For people with diabetes, monitoring blood sugar levels is vital to staying healthy. High blood sugar levels can increase the risk of heart attack, nerve damage, vision problems, and even kidney disease. On the other hand, low blood sugar levels may lead to confusion, feelings of weakness, anxiety, and loss of consciousness.  There are many ways we can monitor our glucose levels, and each method has its benefits and drawbacks.

Diabetic Test Strips

Diabetic test strips are the main way most people monitor their blood sugar. Typically, most doctors’ offices, school nurses’ offices, and health clinics have test strips on hand. Oftentimes, someone may carry around extra test strips as well. While most test strips require a monitoring device, some less-common test strips do not need a reading device.

 

Test strips work by placing blood onto the strip, which activates a chemical called glucose oxidase. The glucose oxidase reacts with the glucose in the blood to create gluconic acid, a different chemical that test strips use to measure blood glucose levels. Test strips that do not require a glucose monitor change color depending on the gluconic acid content.

Self-Monitoring Glucose Devices

Test strips that require a glucose monitor work similarly, but instead of changing color, the end of the strip users place into the meter receives a light current. This current travels through terminals on the strip to the other end, and the current between these terminals changes based on the amount of gluconic acid between them. The meter then uses an algorithm to calculate the difference between each current to provide an accurate reading of blood sugar level.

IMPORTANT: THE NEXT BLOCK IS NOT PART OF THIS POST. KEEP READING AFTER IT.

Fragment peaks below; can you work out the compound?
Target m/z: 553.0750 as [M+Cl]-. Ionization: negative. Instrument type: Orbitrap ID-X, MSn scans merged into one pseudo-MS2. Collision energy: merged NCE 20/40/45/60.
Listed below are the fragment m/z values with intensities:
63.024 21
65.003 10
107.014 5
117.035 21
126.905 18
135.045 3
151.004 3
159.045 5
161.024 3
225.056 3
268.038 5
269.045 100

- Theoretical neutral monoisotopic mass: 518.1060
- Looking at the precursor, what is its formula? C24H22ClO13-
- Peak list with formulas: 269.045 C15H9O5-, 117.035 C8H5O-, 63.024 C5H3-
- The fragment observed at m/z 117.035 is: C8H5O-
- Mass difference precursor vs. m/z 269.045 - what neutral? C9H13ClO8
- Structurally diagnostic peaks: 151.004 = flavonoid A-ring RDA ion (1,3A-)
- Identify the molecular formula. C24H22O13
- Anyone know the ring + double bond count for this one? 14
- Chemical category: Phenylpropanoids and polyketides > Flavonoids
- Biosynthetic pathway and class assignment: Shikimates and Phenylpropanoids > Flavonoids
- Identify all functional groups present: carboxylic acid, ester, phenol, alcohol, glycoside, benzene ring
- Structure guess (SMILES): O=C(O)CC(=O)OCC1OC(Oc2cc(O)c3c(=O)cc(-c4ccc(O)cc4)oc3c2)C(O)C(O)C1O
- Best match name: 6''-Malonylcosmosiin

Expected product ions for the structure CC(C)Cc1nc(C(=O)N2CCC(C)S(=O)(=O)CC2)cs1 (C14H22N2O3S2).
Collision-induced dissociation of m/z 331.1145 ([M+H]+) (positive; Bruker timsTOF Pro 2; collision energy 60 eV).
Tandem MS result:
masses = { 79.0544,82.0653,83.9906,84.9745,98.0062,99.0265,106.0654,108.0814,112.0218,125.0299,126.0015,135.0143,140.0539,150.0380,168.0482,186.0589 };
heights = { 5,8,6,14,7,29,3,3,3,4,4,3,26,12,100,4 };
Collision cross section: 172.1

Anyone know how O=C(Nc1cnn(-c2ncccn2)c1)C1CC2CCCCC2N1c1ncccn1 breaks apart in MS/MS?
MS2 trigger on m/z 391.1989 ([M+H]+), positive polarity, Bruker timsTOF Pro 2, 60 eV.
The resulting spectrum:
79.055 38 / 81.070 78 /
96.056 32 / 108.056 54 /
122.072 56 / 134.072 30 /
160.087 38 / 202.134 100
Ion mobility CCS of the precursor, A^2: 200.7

Continuous Glucose Monitors

Unlike test strips and self-monitoring glucose devices, a continuous glucose monitor reads blood sugar levels constantly. To do so, a sensor is placed under the skin (most often on the belly or arm). This sensor reads glucose levels between the body’s cells and then relays that information wirelessly to a small monitor the user can carry with them. These monitors may also have alarms that go off when glucose levels are too high or low.

 

These monitors are most often used in conjunction with insulin pumps since they monitor glucose levels every few minutes. Depending on glucose levels, the transmitter may also send a signal for extra insulin as well. Since CGMs read glucose levels constantly, they are best used for people with Type 1 Diabetes since they can’t produce insulin at all.

 

To browse diabetic test kits, supplies, and other items, visit Medical Supply Depot.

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